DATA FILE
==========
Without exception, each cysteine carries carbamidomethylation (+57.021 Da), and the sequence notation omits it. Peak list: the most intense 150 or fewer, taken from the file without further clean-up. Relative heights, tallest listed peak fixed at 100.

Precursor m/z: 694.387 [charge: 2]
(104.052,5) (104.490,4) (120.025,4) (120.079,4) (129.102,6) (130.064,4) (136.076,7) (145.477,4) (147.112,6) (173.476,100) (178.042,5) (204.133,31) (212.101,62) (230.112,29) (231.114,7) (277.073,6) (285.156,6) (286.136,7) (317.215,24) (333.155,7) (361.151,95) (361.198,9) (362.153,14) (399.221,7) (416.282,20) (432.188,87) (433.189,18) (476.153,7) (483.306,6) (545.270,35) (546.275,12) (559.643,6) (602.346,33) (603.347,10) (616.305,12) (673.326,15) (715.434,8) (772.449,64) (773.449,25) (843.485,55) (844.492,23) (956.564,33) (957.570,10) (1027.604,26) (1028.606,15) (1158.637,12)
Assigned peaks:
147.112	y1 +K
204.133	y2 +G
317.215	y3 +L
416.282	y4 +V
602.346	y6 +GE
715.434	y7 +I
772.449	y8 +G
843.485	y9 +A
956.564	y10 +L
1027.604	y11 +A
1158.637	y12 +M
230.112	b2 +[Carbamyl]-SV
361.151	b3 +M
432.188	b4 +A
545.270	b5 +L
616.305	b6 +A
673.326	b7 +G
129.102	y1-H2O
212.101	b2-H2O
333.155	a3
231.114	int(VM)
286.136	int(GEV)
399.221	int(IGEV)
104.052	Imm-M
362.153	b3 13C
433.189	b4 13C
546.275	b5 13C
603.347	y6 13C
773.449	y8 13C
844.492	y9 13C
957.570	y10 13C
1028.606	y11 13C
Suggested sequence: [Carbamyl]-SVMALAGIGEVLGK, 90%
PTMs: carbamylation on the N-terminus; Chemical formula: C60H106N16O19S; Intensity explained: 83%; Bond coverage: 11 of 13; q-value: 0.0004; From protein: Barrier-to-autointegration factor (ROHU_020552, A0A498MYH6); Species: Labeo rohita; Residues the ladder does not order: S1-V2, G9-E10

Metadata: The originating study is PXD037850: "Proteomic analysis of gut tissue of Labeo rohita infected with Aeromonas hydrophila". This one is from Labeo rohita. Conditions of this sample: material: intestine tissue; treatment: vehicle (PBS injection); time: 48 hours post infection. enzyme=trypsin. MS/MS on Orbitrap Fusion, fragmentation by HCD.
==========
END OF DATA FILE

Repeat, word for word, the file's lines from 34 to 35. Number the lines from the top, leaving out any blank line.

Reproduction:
844.492	y9 13C
957.570	y10 13C